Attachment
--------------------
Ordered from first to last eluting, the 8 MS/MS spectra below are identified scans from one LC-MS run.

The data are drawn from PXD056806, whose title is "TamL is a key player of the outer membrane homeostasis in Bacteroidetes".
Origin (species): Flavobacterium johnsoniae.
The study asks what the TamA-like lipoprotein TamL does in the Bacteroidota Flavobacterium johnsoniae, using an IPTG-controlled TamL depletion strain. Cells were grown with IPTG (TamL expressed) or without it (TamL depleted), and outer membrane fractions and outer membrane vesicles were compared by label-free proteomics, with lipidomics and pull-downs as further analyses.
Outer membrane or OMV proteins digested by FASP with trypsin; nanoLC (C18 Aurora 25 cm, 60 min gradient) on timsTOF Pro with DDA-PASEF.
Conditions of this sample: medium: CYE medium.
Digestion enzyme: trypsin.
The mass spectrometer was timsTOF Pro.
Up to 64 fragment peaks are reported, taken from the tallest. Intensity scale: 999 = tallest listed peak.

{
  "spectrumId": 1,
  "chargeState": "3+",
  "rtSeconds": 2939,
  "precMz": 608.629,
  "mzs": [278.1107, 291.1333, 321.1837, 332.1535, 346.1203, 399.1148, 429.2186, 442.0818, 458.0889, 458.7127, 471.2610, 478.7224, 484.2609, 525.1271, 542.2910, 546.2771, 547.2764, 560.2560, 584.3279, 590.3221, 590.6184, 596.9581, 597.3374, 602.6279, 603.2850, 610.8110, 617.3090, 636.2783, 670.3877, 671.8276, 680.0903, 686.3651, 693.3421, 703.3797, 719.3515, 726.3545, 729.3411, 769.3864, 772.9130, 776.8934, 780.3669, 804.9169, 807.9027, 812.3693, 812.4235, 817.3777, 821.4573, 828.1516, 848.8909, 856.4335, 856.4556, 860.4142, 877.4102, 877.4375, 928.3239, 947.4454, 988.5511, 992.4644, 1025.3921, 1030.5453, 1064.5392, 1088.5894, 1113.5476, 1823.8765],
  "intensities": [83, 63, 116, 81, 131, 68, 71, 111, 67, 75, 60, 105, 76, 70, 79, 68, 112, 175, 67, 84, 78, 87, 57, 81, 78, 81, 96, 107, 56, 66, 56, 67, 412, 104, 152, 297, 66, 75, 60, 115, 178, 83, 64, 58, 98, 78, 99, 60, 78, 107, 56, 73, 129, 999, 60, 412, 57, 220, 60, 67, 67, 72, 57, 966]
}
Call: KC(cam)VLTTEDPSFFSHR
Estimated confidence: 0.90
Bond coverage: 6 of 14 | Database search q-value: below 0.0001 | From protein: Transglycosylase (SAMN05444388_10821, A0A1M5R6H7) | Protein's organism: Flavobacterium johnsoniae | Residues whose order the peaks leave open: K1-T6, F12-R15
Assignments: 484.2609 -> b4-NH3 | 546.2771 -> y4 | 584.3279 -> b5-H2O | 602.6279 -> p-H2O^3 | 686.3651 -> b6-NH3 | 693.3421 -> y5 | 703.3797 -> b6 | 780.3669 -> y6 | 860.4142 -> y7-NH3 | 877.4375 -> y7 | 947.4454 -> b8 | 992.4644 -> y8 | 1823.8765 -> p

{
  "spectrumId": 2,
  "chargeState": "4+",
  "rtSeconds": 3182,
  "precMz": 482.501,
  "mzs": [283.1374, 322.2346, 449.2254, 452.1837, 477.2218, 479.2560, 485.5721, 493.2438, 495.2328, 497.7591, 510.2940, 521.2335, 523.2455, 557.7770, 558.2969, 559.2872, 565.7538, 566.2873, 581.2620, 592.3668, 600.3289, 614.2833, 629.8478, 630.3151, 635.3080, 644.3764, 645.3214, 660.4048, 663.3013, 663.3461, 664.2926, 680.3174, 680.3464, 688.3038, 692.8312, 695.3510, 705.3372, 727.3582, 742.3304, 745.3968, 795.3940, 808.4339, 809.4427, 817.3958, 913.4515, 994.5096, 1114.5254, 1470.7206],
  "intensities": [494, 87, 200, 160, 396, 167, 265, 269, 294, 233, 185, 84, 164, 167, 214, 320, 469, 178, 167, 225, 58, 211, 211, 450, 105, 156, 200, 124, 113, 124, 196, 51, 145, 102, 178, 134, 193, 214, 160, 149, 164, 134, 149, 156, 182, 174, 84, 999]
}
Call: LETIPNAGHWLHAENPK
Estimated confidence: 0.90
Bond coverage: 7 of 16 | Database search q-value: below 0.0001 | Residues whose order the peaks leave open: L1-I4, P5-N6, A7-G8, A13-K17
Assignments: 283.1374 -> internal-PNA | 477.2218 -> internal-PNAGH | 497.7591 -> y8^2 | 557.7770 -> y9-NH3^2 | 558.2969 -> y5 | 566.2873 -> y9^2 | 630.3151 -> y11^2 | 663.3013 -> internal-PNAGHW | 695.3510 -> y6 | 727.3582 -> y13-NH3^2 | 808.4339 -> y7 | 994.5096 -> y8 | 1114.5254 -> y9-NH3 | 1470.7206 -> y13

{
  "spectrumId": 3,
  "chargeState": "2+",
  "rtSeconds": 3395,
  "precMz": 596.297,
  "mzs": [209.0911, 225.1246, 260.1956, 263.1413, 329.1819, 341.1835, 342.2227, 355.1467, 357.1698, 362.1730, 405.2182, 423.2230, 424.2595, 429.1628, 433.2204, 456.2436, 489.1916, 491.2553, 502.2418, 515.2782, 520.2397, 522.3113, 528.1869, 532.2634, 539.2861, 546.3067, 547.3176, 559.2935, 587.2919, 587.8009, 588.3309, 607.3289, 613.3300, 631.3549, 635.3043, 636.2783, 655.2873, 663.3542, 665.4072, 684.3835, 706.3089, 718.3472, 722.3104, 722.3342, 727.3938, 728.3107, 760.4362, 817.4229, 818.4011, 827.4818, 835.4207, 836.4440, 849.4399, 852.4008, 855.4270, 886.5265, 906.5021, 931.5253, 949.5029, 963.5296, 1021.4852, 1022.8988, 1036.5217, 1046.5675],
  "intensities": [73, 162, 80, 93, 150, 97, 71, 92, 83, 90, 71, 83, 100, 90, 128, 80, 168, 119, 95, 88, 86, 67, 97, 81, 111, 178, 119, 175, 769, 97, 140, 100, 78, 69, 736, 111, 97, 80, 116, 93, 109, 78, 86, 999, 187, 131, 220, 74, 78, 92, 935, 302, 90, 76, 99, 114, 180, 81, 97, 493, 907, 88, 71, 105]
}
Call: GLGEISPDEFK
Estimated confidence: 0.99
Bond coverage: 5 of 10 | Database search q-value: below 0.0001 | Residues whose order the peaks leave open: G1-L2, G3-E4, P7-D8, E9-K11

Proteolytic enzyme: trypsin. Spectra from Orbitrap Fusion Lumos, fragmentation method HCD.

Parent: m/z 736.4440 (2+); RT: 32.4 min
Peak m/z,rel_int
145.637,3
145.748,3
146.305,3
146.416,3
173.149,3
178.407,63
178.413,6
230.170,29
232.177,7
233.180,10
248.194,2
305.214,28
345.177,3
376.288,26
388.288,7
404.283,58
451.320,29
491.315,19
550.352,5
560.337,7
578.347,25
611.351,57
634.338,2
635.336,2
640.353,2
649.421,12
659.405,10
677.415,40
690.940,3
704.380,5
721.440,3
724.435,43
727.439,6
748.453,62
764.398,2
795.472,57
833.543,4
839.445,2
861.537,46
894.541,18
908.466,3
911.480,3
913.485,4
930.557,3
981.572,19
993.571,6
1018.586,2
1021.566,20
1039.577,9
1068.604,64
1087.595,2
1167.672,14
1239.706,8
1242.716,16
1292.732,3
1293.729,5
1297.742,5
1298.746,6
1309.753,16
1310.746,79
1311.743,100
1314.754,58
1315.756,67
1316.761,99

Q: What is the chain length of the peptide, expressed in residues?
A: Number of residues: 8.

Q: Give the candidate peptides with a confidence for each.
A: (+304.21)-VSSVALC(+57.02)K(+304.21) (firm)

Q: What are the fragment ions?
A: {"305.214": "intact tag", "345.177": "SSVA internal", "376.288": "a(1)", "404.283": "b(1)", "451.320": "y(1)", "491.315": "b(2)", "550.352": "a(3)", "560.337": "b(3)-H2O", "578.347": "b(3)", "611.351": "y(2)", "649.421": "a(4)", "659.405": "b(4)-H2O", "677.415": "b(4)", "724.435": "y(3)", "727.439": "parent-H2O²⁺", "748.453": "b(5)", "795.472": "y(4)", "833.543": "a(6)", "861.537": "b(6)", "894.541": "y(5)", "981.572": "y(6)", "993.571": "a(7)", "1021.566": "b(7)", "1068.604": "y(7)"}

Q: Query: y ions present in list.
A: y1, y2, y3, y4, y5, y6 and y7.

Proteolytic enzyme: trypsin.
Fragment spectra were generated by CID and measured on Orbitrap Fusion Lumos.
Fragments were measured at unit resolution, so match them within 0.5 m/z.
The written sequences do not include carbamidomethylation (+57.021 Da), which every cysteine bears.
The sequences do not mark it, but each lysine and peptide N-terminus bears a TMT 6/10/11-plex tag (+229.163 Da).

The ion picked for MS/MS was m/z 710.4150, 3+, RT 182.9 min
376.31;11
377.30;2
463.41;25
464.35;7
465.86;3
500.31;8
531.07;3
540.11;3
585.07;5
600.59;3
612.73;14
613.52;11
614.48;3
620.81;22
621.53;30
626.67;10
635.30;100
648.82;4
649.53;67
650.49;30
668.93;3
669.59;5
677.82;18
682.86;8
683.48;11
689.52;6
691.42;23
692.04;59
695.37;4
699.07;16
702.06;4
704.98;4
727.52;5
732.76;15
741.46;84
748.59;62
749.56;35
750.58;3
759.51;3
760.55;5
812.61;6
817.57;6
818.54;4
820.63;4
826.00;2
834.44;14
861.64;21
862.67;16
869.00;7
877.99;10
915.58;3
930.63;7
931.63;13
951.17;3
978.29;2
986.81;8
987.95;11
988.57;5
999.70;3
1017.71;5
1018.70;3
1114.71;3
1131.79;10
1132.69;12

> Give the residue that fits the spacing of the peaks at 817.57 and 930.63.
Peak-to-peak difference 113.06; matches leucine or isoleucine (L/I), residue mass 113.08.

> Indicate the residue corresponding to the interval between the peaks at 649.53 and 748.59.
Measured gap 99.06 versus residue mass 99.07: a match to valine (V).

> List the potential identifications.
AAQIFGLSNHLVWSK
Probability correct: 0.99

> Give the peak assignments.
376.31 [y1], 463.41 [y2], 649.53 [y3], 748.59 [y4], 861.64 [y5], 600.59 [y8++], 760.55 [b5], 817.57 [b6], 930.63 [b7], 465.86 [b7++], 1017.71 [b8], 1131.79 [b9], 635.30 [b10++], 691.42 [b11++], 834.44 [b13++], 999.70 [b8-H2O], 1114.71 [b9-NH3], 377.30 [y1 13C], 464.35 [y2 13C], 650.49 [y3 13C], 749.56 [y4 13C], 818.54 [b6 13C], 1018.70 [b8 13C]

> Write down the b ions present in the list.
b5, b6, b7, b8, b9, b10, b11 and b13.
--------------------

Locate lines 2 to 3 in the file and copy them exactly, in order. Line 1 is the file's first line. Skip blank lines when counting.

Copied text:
The data are drawn from PXD056806, whose title is "TamL is a key player of the outer membrane homeostasis in Bacteroidetes".
Origin (species): Flavobacterium johnsoniae.